High risk percutaneous coronary interventions—significance of left ventricular assist device for clinical practice
Editorial

High risk percutaneous coronary interventions—significance of left ventricular assist device for clinical practice

Vladimir Ganyukov, Roman Tarasov

Department of Interventional Cardiology, State Research Institute for Complex Issues of Cardiovascular Diseases, Kemerovo, Russia

Correspondence to: Vladimir Ganyukov, MD, PhD. The Head of Department of Interventional Cardiology, State Research Institute for Complex Issues of Cardiovascular Diseases, Kemerovo, Russia. Email: ganyukov@mail.ru.

Submitted Oct 05, 2015. Accepted for publication Oct 10, 2015.

doi: 10.3978/j.issn.2072-1439.2015.10.57


Cohen et al. have published the article (1), analyzing the use percutaneous left ventricular assist device (PLVAD) to support high risk percutaneous coronary intervention (HRPCI). The authors performed retrospective observational analysis of 339 patients included in the USpella registry, who were supported for HRPCI with a micro-axial rotational pump (Impella 2.5). There were patients that have met eligibility for the Impella arm of the PROTECT II trial (2). In-hospital outcomes of the USpella registry patients were compared with the results of 216 patients treated in the Impella arm of PROTECT II randomized trial. The authors concluded that despite the higher risk of registry patients, clinical outcomes appeared to be favorable and consistent compared with the randomized trial.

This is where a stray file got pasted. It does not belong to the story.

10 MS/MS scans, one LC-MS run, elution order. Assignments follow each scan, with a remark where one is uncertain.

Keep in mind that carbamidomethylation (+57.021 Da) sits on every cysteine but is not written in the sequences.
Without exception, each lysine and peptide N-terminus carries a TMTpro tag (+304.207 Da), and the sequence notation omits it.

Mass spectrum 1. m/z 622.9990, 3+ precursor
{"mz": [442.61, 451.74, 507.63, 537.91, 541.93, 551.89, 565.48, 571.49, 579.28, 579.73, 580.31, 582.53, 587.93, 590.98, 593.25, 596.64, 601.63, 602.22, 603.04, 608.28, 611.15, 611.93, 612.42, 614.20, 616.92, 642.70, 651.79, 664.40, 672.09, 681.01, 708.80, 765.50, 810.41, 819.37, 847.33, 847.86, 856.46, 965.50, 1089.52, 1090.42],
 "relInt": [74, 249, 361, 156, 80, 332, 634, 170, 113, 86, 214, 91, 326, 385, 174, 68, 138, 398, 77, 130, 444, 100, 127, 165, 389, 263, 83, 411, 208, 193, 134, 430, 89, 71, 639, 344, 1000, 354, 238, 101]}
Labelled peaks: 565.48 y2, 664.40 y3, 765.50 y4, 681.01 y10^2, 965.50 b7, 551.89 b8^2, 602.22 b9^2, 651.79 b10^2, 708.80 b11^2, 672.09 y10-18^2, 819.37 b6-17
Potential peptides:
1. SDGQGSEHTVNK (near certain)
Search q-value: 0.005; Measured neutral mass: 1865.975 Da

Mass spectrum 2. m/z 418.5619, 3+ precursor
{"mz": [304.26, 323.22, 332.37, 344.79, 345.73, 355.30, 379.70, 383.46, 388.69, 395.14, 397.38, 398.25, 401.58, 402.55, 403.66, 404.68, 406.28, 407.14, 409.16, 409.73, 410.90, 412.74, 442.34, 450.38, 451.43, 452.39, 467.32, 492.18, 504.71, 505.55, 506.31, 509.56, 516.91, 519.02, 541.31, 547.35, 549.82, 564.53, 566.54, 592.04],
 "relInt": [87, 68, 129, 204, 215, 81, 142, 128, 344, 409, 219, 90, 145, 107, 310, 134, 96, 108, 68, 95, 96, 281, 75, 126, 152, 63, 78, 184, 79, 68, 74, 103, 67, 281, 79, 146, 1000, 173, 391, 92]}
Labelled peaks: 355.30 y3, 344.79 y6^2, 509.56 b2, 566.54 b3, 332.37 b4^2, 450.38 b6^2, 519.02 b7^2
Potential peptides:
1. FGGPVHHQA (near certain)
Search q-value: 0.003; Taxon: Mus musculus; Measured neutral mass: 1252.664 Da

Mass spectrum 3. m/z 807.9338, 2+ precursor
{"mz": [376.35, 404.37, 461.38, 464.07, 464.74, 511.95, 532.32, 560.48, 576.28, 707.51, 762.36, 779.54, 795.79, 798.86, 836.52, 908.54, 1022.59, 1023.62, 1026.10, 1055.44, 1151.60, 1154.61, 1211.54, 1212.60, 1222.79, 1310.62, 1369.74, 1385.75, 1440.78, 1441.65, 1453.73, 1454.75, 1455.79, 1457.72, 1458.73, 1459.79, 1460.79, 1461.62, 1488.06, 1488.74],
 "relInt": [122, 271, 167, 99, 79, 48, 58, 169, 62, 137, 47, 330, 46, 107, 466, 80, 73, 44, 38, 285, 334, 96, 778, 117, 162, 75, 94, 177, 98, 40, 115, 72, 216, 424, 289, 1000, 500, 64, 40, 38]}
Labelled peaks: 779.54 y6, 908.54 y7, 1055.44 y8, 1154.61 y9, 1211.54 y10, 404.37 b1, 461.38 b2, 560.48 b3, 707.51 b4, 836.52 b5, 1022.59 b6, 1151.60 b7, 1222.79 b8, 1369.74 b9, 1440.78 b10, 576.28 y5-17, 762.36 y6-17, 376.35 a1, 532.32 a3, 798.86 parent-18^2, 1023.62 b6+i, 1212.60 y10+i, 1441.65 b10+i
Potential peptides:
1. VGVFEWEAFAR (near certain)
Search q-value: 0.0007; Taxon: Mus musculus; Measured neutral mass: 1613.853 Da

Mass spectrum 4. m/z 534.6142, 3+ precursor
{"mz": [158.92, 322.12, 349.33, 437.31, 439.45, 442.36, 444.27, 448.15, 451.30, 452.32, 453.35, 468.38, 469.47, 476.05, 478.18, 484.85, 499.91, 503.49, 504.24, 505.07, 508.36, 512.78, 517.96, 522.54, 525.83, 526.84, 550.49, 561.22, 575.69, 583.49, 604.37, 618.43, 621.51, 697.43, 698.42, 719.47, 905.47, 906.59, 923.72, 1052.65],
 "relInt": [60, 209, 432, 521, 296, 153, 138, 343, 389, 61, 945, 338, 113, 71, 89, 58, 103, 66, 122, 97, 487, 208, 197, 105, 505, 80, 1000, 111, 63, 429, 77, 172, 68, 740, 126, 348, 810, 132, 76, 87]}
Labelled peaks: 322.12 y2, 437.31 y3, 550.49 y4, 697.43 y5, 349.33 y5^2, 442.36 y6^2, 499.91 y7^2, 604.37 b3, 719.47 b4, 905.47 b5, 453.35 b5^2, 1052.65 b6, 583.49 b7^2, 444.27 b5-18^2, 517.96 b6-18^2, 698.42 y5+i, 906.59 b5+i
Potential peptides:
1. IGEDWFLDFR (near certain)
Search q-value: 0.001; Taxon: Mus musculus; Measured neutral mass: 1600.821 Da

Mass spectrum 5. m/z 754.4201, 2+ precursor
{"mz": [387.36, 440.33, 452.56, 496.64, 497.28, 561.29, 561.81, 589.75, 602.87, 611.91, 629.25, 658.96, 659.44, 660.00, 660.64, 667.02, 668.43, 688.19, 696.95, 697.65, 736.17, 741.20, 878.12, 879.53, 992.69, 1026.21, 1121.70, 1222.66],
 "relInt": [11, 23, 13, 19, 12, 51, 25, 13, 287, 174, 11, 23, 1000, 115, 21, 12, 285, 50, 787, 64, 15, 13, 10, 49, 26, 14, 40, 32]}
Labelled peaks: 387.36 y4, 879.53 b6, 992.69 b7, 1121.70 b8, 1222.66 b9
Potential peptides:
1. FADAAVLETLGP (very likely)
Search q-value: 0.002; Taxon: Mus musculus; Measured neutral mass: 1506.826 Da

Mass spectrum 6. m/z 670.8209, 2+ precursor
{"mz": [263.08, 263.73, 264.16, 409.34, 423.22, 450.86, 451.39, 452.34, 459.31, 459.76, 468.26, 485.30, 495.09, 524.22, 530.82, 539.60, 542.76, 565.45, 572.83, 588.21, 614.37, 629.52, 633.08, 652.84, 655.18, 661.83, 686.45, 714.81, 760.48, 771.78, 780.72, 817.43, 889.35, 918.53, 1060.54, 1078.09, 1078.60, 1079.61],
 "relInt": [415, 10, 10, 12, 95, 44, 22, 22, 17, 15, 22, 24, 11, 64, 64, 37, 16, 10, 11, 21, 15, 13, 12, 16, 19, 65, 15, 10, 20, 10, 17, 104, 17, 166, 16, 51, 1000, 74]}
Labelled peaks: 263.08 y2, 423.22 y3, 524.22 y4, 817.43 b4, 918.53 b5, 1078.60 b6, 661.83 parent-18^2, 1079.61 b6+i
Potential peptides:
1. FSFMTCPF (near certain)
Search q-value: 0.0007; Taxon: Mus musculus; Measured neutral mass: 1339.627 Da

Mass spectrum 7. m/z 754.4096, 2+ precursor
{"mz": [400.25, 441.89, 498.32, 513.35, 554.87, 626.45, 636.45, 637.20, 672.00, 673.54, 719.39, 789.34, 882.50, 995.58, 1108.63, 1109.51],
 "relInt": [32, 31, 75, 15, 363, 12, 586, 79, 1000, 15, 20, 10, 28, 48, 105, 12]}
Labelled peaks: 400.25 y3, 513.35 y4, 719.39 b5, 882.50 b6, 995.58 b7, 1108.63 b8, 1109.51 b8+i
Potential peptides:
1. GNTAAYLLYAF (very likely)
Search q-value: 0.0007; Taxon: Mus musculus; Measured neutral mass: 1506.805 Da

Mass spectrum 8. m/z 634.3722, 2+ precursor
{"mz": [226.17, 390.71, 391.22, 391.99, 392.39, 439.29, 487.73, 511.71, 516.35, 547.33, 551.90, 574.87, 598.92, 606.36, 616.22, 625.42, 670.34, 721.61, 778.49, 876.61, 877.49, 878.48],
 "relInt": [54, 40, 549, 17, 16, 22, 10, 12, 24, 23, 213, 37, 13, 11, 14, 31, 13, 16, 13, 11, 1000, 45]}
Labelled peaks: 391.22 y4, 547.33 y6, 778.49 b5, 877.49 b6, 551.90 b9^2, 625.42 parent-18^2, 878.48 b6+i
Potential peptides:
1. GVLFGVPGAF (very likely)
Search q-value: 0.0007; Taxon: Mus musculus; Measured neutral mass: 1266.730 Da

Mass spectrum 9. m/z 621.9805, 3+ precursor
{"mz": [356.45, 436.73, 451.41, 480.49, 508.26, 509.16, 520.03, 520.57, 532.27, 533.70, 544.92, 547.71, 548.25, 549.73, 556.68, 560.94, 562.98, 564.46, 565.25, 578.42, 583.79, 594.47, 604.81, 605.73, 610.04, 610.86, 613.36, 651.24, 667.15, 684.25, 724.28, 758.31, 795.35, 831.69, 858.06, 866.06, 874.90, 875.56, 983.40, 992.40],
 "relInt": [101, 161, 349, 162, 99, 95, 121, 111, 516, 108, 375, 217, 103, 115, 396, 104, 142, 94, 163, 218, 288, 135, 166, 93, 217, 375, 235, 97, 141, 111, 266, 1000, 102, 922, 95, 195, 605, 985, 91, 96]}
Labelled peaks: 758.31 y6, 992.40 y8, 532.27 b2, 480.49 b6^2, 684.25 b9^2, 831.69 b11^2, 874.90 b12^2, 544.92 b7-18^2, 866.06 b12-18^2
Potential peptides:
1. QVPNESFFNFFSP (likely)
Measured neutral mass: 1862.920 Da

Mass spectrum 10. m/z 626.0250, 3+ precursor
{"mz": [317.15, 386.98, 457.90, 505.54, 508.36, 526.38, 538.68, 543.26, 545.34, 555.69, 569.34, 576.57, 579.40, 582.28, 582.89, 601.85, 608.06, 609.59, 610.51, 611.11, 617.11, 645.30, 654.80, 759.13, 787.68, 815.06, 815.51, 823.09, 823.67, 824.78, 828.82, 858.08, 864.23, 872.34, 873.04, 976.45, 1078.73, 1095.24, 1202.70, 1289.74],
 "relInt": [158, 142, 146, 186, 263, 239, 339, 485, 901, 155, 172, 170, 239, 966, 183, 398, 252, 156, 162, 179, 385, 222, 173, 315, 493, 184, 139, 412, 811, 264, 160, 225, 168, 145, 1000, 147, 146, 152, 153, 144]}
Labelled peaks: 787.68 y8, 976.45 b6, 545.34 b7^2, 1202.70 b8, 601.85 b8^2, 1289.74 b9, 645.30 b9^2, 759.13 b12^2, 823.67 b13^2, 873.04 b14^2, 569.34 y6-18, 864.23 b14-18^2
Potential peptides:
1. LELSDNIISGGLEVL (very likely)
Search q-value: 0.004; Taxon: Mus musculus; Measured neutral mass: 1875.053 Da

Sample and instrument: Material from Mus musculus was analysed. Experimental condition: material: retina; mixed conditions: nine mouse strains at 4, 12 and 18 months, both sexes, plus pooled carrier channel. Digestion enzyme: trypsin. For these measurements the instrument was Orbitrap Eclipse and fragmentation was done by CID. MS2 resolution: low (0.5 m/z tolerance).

It is well known that, in patients affected by extensive and complex coronary lesions with elevated SYNTAX scores such as those with more advanced age, renal dysfunction and congestive heart failure, coronary artery bypass grafting (CABG) was associated with greater clinical benefit, as recommended by the current guidelines (3,4). Because of high operative risk among patients with severe coronary artery disease and multiple comorbidities, CABG intervention could be rejected either by the heart team (5), or by a patient. HRPCI remains a viable revascularization strategy for patients, who are not suitable for surgery or for those refusing it. However, such a subset of patients is considered to be at very high risk for percutaneous coronary intervention (PCI) complications, due to the risk of hemodynamic collapse during balloon inflations or complex procedures, particularly, if coronary dissection with vessel closure or no reflow occurs. Percutaneous mechanical circulatory support to go with HRPCI has been an important step to facilitate care and reduce morbidity and mortality among high-risk patient subsets (6-8). Nowadays, cardiovascular practice has seen rapid growth in cohorts that may benefit from the use of such devices (9). That is why the good results of USpella registry HRPCI patients is very important and the Cohen’s et al. article is relevant.

It is often thought that patients enrolled in coronary intervention trials are not representative of real-world patients and randomized trial patients are carefully selected with significantly less risk than those treated in a native clinical practice (10). Thus, we expect worse treatment results in real life. The same could be seen in Cohen’s et al. baseline characteristics analysis. Registry patients were more likely to have chronic kidney disease, prior myocardial infarction, prior CABG, and had more extensive coronary artery disease. However, in-hospital results were inexplicably perfect for registry patients. The mortality in USpella patients was numerically lower than the mortality in the Impella arm of PROTECT II trial and myocardial infarction and repeat revascularization rates were significantly lower in registry patients. There were no incidents of stroke or transient ischemic attacks, emergency CABG, acute aortic regurgitation or valve injury in the registry. Other adverse events including vascular complications, blood transfusions, acute kidney injury, groin hematoma, and transient hypotension during support were similar for the registry and clinical trial patients. Surprisingly better results in a more severe group of USpella registry patients hint at the presence of patient selection bias.